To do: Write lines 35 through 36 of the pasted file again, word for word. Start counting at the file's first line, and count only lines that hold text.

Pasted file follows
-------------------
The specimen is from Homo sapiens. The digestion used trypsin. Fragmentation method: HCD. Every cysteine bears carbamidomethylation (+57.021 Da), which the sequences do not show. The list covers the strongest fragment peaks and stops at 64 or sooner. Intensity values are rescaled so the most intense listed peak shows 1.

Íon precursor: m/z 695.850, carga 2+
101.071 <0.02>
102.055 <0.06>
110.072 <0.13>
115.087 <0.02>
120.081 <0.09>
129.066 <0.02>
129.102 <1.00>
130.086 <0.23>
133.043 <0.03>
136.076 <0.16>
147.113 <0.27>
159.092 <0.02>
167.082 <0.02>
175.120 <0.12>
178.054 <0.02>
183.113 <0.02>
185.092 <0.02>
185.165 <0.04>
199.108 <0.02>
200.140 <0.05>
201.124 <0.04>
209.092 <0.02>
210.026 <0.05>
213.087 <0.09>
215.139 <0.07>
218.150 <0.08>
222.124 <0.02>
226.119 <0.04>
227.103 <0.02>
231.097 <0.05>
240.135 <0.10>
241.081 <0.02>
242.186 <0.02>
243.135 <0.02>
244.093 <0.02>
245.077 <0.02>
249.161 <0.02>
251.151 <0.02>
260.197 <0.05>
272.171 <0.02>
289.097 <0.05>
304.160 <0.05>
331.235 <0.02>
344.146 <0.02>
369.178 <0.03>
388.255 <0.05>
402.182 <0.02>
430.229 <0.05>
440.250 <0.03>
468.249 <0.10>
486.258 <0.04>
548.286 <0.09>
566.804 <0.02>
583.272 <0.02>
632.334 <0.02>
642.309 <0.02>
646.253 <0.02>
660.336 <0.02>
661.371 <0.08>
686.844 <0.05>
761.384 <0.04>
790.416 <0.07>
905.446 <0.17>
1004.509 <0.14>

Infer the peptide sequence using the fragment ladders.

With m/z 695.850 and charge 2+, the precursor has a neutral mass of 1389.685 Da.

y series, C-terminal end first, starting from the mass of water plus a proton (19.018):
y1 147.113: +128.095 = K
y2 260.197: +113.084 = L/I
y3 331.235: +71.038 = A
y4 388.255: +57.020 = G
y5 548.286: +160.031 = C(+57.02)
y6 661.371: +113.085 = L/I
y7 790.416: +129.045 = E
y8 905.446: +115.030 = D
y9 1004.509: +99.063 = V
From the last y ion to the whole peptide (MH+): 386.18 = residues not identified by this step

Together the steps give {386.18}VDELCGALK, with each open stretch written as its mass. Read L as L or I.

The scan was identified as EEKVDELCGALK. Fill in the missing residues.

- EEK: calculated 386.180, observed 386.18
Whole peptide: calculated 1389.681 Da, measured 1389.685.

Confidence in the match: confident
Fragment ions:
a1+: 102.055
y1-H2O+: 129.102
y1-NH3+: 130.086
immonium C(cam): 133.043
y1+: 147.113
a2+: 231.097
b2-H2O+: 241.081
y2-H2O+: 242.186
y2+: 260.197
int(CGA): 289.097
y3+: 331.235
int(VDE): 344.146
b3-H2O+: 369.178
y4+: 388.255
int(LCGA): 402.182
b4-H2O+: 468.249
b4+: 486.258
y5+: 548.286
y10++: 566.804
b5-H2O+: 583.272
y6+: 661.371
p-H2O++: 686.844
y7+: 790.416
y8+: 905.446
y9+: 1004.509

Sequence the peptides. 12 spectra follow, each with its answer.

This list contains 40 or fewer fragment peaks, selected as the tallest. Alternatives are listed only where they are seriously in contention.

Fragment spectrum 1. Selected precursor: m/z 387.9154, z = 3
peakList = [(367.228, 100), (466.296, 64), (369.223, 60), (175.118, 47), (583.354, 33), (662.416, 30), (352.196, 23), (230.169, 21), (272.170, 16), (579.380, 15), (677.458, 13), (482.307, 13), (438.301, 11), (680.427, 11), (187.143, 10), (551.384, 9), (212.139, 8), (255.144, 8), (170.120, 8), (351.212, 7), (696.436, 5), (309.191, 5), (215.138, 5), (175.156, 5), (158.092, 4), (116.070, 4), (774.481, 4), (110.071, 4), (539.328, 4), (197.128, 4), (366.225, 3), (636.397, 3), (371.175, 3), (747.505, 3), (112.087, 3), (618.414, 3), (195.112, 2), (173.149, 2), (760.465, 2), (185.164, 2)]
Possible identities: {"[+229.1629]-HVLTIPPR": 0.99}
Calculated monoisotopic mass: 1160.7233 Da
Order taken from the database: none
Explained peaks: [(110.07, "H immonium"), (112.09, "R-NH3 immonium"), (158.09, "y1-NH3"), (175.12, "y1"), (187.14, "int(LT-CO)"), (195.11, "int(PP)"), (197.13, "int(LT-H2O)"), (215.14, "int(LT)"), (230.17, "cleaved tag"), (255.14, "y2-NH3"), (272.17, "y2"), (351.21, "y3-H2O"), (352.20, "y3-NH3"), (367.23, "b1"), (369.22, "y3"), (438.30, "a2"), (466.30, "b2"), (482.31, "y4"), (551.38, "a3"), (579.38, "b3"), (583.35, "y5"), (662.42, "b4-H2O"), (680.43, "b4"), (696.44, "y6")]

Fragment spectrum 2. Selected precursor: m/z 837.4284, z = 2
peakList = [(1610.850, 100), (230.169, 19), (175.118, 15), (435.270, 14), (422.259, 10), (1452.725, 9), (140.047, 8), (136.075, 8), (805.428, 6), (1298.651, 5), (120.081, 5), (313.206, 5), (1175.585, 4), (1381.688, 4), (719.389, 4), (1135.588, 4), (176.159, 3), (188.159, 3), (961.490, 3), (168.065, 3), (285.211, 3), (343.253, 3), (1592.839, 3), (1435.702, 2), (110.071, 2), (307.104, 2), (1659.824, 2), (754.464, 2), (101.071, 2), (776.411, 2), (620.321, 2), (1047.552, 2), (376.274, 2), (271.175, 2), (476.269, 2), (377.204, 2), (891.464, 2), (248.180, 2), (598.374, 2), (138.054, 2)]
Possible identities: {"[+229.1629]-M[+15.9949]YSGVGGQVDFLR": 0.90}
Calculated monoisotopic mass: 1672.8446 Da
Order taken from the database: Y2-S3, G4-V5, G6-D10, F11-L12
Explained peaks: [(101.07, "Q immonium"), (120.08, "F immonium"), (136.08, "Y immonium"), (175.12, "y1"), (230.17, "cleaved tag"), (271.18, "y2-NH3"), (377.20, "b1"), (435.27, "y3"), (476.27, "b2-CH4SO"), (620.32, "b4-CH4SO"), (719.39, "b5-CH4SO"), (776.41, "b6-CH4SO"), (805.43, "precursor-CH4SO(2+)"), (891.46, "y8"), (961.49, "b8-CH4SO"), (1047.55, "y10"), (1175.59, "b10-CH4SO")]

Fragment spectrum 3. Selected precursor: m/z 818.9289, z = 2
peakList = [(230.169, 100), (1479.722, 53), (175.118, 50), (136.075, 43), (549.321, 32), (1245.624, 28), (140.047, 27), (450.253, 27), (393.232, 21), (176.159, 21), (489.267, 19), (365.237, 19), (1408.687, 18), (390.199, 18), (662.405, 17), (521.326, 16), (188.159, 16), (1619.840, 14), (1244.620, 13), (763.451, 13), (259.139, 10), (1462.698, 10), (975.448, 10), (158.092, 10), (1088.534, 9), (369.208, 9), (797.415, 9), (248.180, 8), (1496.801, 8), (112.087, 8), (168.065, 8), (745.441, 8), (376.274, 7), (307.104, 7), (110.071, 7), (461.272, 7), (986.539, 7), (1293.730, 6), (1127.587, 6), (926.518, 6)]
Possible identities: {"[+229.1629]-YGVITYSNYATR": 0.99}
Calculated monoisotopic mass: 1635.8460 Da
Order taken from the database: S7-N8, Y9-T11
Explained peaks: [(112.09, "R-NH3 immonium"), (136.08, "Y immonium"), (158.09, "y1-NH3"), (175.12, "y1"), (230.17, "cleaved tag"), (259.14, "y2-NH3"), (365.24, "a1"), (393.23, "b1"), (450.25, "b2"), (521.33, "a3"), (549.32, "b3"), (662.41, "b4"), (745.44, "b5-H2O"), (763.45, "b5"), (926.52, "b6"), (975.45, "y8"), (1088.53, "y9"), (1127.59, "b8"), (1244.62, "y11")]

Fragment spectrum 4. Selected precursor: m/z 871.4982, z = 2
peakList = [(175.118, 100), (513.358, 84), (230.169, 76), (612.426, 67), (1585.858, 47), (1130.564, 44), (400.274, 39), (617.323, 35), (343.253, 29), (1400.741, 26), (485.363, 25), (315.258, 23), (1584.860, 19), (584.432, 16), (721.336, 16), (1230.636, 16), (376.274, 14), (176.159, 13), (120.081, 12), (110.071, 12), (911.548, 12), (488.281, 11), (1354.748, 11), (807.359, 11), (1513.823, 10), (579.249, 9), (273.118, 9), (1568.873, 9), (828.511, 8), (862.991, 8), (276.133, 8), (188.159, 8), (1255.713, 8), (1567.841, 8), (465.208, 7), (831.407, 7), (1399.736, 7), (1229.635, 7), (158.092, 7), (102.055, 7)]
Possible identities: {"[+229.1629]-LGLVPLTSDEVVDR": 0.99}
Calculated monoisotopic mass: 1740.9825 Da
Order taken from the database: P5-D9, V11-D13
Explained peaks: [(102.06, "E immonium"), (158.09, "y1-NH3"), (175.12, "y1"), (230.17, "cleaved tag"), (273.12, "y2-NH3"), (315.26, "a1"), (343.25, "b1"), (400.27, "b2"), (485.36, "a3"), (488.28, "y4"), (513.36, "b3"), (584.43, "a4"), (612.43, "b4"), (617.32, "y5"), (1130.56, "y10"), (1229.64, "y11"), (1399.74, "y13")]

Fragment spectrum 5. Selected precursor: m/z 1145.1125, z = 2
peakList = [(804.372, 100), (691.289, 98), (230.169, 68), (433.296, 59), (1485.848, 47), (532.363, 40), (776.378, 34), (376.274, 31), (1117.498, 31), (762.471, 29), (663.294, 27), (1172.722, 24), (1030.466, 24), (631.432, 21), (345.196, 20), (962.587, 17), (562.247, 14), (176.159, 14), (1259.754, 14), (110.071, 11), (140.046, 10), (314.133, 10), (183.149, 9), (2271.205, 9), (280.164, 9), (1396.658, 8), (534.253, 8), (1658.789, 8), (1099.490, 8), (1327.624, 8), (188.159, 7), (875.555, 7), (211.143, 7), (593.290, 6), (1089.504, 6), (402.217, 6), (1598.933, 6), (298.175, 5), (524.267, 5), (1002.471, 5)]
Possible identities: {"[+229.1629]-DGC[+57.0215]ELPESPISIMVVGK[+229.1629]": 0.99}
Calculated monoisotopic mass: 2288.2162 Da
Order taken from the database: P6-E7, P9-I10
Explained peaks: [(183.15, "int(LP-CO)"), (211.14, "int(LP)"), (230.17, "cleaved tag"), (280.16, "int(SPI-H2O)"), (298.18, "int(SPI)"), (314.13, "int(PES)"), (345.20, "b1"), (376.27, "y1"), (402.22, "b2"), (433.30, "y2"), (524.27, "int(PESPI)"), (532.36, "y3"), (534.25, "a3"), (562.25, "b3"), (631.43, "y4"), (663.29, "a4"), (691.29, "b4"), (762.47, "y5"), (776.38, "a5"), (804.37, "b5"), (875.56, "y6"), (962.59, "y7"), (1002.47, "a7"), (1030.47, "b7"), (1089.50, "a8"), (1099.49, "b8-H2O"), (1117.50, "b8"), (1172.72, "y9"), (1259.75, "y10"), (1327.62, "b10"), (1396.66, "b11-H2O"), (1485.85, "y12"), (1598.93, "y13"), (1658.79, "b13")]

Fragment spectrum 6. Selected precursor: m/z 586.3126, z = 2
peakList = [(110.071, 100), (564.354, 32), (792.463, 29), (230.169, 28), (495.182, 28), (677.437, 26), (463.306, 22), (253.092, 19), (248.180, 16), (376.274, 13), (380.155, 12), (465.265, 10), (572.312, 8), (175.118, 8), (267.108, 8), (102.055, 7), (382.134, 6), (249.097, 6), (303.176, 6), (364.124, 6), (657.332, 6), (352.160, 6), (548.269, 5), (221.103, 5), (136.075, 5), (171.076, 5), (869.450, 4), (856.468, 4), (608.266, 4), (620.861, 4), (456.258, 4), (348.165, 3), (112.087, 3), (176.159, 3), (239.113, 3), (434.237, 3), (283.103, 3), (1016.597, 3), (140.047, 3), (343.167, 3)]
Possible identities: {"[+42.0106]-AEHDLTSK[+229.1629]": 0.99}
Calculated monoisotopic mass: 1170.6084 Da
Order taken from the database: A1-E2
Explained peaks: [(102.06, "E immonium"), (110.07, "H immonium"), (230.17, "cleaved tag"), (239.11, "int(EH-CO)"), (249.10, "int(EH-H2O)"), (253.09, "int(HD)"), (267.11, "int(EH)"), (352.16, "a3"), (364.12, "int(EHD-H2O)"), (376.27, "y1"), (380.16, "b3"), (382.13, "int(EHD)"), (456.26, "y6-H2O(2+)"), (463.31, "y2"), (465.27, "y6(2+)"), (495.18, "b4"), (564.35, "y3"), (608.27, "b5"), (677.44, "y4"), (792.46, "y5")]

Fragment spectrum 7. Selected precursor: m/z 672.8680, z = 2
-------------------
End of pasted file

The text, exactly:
242.186 <0.02>
243.135 <0.02>